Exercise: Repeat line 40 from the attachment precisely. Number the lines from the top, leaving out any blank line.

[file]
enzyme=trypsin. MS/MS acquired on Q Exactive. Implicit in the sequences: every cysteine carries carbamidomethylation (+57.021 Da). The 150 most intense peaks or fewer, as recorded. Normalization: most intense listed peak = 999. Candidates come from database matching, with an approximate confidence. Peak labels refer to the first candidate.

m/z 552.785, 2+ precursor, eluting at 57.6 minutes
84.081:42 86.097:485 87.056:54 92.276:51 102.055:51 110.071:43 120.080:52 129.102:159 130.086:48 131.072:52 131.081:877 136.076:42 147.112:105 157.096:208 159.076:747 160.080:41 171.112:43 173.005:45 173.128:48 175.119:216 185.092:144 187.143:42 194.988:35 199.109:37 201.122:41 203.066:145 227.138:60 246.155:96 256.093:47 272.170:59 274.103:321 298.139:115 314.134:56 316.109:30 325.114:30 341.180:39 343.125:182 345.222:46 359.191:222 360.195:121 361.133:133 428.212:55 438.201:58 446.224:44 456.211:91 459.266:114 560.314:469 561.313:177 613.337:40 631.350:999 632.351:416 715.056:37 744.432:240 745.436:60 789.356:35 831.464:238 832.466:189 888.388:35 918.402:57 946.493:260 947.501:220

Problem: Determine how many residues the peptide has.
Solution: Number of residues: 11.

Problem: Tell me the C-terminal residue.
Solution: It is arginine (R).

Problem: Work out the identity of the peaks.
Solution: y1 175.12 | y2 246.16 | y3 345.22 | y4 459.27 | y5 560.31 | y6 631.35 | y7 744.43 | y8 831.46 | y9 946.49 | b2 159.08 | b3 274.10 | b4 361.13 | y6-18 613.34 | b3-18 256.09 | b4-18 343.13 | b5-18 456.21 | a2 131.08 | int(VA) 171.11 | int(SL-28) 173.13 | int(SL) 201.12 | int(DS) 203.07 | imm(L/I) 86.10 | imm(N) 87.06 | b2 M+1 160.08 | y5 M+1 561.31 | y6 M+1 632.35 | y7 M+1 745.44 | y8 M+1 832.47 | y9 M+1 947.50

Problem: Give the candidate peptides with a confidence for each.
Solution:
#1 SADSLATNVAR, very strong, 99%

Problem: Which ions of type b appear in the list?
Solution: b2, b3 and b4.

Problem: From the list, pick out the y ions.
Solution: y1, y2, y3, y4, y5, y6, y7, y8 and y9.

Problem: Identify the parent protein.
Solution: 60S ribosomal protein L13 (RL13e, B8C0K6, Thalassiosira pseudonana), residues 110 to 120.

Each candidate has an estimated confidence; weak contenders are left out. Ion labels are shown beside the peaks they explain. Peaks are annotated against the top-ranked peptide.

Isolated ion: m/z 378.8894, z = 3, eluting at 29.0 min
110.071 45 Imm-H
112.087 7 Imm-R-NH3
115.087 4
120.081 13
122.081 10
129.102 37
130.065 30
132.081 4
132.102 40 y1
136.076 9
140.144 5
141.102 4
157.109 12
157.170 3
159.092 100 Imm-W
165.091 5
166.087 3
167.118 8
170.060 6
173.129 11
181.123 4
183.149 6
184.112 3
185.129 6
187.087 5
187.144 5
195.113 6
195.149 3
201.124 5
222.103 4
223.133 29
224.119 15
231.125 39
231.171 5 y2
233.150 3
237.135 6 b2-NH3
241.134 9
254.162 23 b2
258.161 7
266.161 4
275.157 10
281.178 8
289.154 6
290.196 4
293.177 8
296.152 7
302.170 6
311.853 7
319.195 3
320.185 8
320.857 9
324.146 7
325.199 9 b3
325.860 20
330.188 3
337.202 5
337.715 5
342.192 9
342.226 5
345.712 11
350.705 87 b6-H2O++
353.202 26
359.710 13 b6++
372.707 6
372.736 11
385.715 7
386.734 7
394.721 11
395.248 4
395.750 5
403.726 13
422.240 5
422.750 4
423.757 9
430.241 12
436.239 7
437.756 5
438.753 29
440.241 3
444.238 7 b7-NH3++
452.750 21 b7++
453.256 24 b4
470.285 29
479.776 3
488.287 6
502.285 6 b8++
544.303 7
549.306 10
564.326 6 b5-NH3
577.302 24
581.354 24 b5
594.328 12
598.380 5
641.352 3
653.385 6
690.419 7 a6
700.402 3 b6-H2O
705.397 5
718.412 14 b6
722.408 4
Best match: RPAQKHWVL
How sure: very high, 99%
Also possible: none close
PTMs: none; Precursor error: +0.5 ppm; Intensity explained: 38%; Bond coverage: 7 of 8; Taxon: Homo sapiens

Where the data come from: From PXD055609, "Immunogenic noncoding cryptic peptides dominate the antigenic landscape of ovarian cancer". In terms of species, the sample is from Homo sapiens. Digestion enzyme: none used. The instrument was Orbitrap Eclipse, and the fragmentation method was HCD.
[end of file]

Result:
173.129 11